At its regular monthly meeting, Lebanon City Council decided how to spend a large anticipated federal grant, heard a resident’s complaints about the dangerous operation of motorized bicycles and other small two-wheeled vehicles on city streets, filled two vacant city posts, and got rid of more old records.
As has been council’s practice for over a year, the meeting was held remotely via Zoom due to the COVID pandemic. It can be watched on the city’s YouTube channel.
Expected annual HUD grant divided up
Economic Development Coordinator Janelle Mendoff told council that the city expects to receive $685,124 in Community Development Block Grant (“CDBG”) money from the U.S. Department of Housing and Urban Development. The city has been receiving CDBG grants for several years, and has to decide how each year’s grant will be parceled out.
After hearing recommendations from Mendoff and City of Lebanon Mayor Sherry Capello, council passed a unanimous resolution dividing this year’s CDBG pie as follows:
- $96,000 for crime prevention
- $136,100 for fire stations and equipment
- $80,000 for housing rehabilitation and home buyer assistance
- $100,000 for code enforcement
- $133,024 for general administrative costs
- $140,000 for water main improvements
Mayor Capello noted that “this is pretty much typical of what we allot each year, with the exception of the fire equipment. We are proposing for one year, instead of allotting our CDBG money . . . to street paving, that we put it towards fire equipment. There are several pieces . . . that need to be replaced.”
The mayor said that the likely, although not certain, purchase would be a rescue truck for the fire service.
Mendoff added that city administration is aware of the widespread concern over the condition of city streets, and that not using any 2021 CDBG money to fix streets doesn’t mean that streets won’t get repaved this summer. She noted that there are currently bids out for $323,780 of street repairs, “so street improvements will be done in 2021. We’re still doing street improvements.” This money, Mendoff said, was allocated from 2020 CDBG funds.
Capello added that “in addition, we still have our $25,000,000 street resurfacing project for [Routes] 72 and 422 [Cumberland Street, Walnut Street, and 9th & 10th Streets].”
City resident complains about motorized bikes and scooters
Canal Street resident Jay Green spoke to council about what he sees as the growing problem of motorized pedal-assist bikes, mini bikes, e-scooters, and other small, self-propelled two-wheeled vehicles being operated illegally, dangerously, and unlicensed on city streets.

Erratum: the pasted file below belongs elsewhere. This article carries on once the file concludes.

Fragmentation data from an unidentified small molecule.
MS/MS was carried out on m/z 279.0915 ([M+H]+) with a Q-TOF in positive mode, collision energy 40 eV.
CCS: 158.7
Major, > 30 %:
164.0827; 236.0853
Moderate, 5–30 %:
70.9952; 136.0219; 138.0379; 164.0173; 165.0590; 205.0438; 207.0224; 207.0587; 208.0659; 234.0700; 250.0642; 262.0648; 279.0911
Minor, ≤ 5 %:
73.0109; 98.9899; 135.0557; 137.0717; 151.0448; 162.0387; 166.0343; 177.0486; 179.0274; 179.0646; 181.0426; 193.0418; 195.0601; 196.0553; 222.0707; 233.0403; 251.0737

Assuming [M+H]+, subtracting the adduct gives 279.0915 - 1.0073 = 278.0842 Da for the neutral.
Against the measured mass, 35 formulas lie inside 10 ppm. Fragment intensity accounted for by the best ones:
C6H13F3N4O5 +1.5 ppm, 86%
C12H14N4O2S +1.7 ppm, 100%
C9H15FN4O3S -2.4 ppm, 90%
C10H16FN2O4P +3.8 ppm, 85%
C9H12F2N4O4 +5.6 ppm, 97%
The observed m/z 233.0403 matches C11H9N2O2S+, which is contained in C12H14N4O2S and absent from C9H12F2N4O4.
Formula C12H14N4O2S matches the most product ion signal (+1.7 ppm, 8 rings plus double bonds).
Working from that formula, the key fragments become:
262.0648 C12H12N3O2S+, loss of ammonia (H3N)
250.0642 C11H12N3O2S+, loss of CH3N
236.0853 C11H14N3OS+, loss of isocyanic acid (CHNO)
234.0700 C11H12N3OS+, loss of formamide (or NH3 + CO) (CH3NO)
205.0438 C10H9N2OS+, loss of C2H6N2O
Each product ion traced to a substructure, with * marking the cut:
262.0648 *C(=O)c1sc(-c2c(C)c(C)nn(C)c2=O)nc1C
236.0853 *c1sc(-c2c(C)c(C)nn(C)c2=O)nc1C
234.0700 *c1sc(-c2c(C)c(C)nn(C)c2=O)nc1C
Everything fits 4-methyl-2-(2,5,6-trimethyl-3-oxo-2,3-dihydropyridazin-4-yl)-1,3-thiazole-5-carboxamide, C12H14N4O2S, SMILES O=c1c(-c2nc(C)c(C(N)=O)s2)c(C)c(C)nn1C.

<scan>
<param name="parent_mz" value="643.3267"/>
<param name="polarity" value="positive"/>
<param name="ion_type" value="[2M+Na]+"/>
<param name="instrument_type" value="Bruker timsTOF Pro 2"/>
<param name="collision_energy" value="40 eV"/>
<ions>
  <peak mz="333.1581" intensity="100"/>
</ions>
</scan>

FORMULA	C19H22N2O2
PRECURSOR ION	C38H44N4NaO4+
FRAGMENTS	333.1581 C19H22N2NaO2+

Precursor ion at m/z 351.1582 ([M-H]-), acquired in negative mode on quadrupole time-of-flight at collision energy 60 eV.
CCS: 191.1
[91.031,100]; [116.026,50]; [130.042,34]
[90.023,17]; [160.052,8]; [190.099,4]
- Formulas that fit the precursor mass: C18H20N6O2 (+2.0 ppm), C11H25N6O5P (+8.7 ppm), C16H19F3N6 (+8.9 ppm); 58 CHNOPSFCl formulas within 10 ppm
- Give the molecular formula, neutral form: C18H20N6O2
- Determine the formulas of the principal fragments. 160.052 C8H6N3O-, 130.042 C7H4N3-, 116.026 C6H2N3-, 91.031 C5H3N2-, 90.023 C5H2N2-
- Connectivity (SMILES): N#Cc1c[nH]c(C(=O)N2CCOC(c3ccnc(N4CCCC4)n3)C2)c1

“They seem to be coming in every form you could imagine on two wheels,” he said. “There seems to be, in my opinion, a blatant disregard for the traffic rules.”
“Some are loud, some are incredibly loud, but mostly they’re all loud,” he added.
Green, who also has an office in the 400 block of Chestnut Street, described a recent incident at 3rd & Chestnut, a three-way stop intersection, where he witnessed all the four-wheeled vehicles come to a careful stop while “one of these bikes simply went right through the center of the intersection, and I’d have to say that he did it with authority.”
Capello said that she and Lebanon Police Chief Todd Breiner were aware of the problem and had consulted with police in Reading, Lancaster, and Harrisburg, where the problem is bigger and older.
Breiner said that Pennsylvania vehicle law lays out a complex array of licensing and operation requirements for the various types of powered two-wheeled vehicles capable of operating on public streets. This, he said, often makes it hard for patrol officers to determine on sight if such a vehicle is being operated illegally, which is required to give an officer a legal reason to stop it.
Chief Breiner also pointed out that pursuing these vehicles through urban streets can be dangerous to police, riders, and other motorists. Instead, he suggested that anyone seeing a suspicious two-wheeled vehicle being parked should call the Lebanon Police Department and report its address, so an officer can be dispatched to investigate.
Other business before City Council
- Council unanimously approved Mayor Sherry Capello’s appointment of Brian Martin as an alternate on the City’s Zoning Hearing Board, and of firefighter Anthony Ficco III to the City Firefighters’ Pension Fund Board. Both slots came open due to mid-term resignations. Martin will serve a three year term effective Apr. 13. Ficco will complete a two year term that expires in Jan., 2022.
- For the third straight month, council approved a resolution allowing the city to destroy old paper records that are no longer needed. This month’s documents headed to the shredder date from the 1970s and 1980s, and include things such as bids for corrugated pipe and highway stone, and invoices for the sale of timber. The city has been discarding old documents in anticipation of moving its offices to new quarters in the old HACC building, downtown.
- In her monthly budget report, the mayor noted that, with the year 25% over, revenues to date were 24% of the budget prediction, and expenses only 16% of projections, with real estate tax payments starting to come in.
- Chief Breiner reported that last weekend’s drug take back event resulted 74.5 pounds of unwanted and expired drugs dropped off by city residents.
City Council’s next “pre-council” planning meeting will be on Thursday, May 20 at 4:45 p.m. The next regular monthly council meeting will be on Monday, May 24 at 6:30 p.m. Both meetings are open to the public.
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